For the first time, Porsche has produced the complete housing of an e-drive using 3D printing. True to the motto “lighter, stiffer, more compact,” the motor-transmission unit produced using the additive laser-melting process passed all quality and load tests without any problems.
Falk Heilfort, Project Manager in the Powertrain Advance Development department at the Porsche Development Centre in Weissach (Germany) comments: “This proves that additive manufacturing with all its advantages is also suitable for larger and highly-stressed components in electric sports cars.”. It is conceivable that the optimised electric drive could be used in a limited-edition super sports car, for example.
More Lightweight Than Conventionally Casted Part
Engineers in the Advanced Development department were able to carry out several development steps at once with the prototype. The additively manufactured alloy housing is more lightweight than a conventionally cast part, and reduces the overall weight of the drive by approximately 10 %. Thanks to special structures that have only become possible due to 3D printing, the stiffness in highly stressed areas has nevertheless been doubled. Another advantage of additive manufacturing is the fact that numerous functions and parts can be integrated. This considerably reduces assembly work and directly benefits part quality.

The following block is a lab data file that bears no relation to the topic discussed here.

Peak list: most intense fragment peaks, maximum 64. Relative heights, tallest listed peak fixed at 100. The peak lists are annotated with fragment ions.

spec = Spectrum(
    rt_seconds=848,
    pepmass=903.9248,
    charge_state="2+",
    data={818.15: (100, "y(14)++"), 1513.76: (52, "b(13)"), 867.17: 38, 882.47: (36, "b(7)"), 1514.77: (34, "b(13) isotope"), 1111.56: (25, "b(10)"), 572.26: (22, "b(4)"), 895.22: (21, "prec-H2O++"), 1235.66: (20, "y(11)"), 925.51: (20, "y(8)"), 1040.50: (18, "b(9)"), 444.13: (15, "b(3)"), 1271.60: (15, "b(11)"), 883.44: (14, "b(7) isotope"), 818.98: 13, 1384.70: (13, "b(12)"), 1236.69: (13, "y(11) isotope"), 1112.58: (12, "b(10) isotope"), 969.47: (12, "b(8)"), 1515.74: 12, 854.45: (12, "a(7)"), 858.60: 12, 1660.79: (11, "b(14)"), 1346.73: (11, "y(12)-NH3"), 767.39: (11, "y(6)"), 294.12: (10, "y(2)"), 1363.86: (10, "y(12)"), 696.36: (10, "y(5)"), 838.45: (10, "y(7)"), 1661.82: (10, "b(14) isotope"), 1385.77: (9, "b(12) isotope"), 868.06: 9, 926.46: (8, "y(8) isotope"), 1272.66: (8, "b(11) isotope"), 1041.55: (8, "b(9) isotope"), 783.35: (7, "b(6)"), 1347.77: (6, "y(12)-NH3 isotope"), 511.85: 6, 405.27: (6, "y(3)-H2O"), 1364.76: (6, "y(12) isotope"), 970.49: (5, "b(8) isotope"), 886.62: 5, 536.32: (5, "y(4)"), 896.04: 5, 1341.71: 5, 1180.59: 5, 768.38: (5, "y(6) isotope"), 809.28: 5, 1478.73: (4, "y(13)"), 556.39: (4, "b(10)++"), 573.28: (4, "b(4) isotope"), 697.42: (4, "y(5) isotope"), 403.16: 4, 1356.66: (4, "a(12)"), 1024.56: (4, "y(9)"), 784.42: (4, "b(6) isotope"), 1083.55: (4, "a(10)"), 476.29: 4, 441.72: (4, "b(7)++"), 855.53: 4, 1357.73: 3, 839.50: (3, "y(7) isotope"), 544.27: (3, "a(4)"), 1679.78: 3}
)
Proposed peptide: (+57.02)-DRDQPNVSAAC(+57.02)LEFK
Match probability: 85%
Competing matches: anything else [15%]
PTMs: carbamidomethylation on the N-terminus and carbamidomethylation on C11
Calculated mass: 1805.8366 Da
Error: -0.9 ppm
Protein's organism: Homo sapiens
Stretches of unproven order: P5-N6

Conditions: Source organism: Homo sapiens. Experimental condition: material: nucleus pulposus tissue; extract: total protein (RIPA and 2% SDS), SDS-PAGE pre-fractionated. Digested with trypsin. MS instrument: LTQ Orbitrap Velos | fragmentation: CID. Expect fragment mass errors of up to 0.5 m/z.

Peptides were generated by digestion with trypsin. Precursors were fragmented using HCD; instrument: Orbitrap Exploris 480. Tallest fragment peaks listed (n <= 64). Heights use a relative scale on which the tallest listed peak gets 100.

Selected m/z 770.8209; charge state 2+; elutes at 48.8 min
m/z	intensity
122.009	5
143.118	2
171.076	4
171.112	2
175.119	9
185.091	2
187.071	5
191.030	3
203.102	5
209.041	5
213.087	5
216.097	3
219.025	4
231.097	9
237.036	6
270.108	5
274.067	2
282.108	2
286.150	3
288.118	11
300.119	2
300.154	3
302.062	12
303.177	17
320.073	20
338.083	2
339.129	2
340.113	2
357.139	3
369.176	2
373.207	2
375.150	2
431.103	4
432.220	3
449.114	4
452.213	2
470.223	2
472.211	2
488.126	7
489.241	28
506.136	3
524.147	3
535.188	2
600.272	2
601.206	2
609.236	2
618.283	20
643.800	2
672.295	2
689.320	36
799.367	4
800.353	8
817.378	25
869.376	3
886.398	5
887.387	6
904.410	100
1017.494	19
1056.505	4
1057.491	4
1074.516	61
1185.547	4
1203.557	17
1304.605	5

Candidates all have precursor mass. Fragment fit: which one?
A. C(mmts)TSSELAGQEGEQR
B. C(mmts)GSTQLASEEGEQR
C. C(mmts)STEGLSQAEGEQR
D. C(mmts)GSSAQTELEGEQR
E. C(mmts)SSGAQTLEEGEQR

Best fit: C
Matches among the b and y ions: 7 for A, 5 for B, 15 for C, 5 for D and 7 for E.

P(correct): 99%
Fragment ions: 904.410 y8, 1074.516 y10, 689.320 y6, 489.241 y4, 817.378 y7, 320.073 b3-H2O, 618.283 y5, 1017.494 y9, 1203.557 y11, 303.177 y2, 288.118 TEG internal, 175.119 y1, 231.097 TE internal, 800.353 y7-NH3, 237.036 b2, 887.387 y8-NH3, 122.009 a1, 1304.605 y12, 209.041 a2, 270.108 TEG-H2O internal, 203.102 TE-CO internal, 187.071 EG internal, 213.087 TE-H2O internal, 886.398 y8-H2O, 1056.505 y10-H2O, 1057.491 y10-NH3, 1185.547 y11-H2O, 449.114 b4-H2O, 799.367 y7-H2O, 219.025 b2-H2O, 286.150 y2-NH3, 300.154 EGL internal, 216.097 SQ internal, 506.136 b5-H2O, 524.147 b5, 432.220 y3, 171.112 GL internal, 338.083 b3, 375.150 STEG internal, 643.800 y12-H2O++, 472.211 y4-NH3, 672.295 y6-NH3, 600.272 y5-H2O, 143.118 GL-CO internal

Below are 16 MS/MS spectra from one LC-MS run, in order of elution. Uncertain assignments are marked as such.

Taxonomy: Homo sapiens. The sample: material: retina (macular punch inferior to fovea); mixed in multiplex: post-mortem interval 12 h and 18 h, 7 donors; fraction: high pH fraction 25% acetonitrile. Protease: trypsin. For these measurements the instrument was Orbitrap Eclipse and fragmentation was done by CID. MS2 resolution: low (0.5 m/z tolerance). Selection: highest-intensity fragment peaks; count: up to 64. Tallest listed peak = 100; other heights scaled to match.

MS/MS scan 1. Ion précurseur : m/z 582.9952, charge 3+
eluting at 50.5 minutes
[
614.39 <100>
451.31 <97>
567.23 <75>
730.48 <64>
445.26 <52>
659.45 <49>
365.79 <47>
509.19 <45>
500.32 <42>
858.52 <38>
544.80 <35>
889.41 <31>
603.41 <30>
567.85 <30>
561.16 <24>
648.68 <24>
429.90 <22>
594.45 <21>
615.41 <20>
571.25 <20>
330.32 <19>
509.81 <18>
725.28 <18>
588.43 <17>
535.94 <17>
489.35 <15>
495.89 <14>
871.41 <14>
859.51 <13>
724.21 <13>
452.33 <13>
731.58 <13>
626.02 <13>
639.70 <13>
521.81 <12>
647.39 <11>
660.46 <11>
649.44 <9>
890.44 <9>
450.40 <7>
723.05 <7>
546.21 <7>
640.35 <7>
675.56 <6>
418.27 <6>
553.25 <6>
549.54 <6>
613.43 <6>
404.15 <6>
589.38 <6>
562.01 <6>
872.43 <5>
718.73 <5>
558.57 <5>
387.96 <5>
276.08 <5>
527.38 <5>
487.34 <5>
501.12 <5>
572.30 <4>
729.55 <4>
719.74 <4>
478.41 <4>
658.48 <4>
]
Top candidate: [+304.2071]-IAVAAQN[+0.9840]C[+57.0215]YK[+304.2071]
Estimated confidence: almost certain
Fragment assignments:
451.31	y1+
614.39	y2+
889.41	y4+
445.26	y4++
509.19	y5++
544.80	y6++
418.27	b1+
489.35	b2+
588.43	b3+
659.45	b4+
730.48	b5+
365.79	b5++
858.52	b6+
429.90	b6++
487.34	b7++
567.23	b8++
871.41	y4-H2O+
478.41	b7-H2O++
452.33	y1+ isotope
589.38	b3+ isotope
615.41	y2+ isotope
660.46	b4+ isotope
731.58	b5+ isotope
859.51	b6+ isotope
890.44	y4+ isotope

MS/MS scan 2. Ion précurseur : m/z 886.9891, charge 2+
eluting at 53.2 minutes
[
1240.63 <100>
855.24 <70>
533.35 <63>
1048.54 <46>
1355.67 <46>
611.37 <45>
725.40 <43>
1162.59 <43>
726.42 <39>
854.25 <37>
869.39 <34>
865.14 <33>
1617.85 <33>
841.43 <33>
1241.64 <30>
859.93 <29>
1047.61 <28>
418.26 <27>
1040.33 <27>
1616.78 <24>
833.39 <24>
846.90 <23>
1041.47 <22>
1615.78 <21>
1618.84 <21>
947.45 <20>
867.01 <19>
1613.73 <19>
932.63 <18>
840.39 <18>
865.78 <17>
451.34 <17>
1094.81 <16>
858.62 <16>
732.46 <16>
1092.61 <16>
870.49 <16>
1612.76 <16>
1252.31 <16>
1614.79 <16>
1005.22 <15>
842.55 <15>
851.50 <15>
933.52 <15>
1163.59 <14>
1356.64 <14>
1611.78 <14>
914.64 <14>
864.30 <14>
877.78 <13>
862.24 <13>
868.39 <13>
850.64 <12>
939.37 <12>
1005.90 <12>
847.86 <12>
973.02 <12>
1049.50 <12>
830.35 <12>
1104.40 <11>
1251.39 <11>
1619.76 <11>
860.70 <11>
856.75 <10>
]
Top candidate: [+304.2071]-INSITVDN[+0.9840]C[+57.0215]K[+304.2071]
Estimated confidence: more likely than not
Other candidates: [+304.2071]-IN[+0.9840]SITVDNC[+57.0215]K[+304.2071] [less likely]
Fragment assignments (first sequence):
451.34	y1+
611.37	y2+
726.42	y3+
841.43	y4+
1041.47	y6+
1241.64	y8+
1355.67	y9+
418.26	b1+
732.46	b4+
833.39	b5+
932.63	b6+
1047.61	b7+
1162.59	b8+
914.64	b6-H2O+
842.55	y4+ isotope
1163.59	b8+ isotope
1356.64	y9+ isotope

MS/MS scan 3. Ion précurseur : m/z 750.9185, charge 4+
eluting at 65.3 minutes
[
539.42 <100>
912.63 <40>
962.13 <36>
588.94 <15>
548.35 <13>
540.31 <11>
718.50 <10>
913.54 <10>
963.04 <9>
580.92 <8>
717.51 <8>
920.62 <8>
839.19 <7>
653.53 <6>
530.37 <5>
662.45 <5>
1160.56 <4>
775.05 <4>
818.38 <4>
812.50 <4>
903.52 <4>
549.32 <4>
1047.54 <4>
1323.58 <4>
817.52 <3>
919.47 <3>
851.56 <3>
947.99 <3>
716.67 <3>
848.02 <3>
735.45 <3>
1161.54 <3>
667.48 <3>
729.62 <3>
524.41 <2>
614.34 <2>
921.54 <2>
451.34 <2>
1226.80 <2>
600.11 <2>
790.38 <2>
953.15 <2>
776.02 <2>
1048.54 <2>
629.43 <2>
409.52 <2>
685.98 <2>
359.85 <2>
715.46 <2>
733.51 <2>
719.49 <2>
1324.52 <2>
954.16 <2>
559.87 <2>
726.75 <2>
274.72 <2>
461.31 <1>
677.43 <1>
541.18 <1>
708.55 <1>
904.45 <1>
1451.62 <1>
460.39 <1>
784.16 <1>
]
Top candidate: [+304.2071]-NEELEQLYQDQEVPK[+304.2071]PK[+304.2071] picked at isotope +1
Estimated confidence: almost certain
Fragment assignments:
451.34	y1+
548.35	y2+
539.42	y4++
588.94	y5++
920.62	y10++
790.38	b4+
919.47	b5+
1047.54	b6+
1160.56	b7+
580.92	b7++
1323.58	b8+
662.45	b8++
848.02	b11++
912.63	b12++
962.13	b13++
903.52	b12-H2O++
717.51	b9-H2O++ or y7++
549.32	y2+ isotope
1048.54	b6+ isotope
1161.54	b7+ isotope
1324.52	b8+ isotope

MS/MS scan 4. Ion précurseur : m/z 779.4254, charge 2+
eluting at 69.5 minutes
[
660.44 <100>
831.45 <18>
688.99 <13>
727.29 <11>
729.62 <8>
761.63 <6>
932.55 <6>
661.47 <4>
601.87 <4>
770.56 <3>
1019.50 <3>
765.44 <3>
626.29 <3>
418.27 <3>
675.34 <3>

3D printing opens up new opportunities in development and manufacture of low-volume parts. Porsche is intensively driving forward the use of additive manufacturing for optimisation of highly-stressed parts. A few months ago, new printed pistons successfully proved themselves in the 911 GT2 RS high-performance sports car. The housing for a complete electric drive now developed also fulfils high quality requirements. In the same housing as the electric motor, the downstream two-speed gearbox is integrated. This highly integrated approach is designed for use on the front axle of a sports car.